We are currently on the 14:06 train to Cherbourg, with our stop being located in Bayeux. This little town is about 6 miles from the coast, and about 10 miles Southeast of Omaha Beach. We are going to be here for the next few days. This is the part of the trip I was waiting for.
(Bayeux Train Depot, population 10,000)
But let’s look back on the first “half” of our journey. We only stayed one night in Wainfleet, with 2 full days of exploring and a late train back to London. I wasn’t expecting much out of this part of the trip, just a few old churches and some countryside Brits. How I was wrong…
The tour of Bateman’s, the local brewery, was awesome. They took us through the actual production of their cask beer, and not just the tourist two step. There were no automated videos, fake machines, or large groups I felt we had to wade through. Just 5 of us and our guide. She let us taste different types of barley, hops, and other ingredients with explanations of all of them.
(War era brewery truck)
After that tour, we got to visit the town museum, which was the former Magdalen College. The building was not very large, and the museum floor was only about 20 feet by 50 feet. I was thinking “what the heck could this old building contain that would be interesting, just some old artifacts of this tiny country town?” They had a corner dedicated to the British troops serving in the British forces in WWI and WWII. These men earned every distention in the book beneath the Victoria Cross. This is where I got my first hint of general British feeling towards those who served in their military. Before this trip, all I experienced was a few days in London, being made fun of for being a tourist and eating expensive food. Out in Wainfleet, and the surrounding areas in Lincolnshire, these men were a different breed.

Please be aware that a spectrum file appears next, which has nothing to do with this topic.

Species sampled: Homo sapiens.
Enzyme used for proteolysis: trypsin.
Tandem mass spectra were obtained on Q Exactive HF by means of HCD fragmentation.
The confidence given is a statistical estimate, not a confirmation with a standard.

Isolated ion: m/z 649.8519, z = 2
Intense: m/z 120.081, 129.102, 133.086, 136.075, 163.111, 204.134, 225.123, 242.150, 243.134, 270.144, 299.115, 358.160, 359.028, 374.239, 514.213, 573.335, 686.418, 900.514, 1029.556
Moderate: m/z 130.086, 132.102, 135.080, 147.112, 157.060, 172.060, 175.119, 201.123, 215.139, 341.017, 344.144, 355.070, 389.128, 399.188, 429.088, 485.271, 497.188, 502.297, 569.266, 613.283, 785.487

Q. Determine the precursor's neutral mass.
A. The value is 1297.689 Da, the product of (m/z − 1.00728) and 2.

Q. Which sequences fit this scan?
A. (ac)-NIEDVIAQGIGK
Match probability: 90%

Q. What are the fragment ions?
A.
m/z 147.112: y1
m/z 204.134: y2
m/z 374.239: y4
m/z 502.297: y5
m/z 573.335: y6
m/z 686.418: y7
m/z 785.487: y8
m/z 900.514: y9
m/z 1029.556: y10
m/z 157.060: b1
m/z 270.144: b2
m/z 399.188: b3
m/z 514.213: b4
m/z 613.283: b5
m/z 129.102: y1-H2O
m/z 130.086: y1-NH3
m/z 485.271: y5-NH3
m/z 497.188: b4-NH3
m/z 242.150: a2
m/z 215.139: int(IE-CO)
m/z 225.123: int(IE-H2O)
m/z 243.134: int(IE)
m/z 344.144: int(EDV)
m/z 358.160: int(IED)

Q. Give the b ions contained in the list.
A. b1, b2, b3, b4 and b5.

(Magdalen College Museum)
Our first church tour was given by John Seymour, the local church warden. He is responsible for the upkeep of the Wainfleet St. Mary’s church. The original part of the church was built in the 1000’s by the Normans, and the final part of the church was completed around 1850. Absolutely beautiful. From the stained glass to the giant organ, one couldn’t ask for anything more. Adding onto the “cool factor” of the tour, he let us climb the very narrow stone spiral staircase of the bell tower, even allowing us to climb up to the roof above the bells. We could see for miles.
On the way out of the church, they had a memorial for those lost in the great wars. Again, this is something that shows those Brits fighting in those wars were not just random citizens, but fathers, sons, and brothers. Coming from all across Britain to answer the call and defend not only their homeland, but all of Europe from Tyranny.
The next morning, we called a taxi from the next town over to come and get us. He took us out to Toynton St. Peter’s. The church there was where our family largely lived and attended for hundreds of years. Alf was the man who showed us around. Alf served in the RAF for a few years, telling stories of sleeping in wooden Rolls Royce engine boxes while he had downtime during the Suez Crisis. After his service, he turned into an entrepreneur, using the skills he learned in the service.
At Toynton St. Peter’s, Alf got us the church burial records and we found a few of out great great great ancestors, although they were too poor to afford a headstone so we could not find where in the yard they were laid to rest. That church also had a memorial to the servicemen from the local area.
So after that we packed up and left Wainfleet, and our gracious hosts of the Woolpack Hotel. Mike and Lynda were fantastic hosts, and would definitely recommend them to you for your next trip to rural England.
Today was a day filled with train travel, from London, to Paris, and finally our stop in Bayeux. Seeing the kind of individuals who got onto the train up to the area around the beaches, this will be a great trip. A trainload of Americans, both former service members and everyday patriots. How impossible it sounds; I still think I am underestimating the effect this trip will have on me. I’ve never really been a sightseeing person, caring for experience more that being able to post a picture on Instagram, but I know this trip will be different.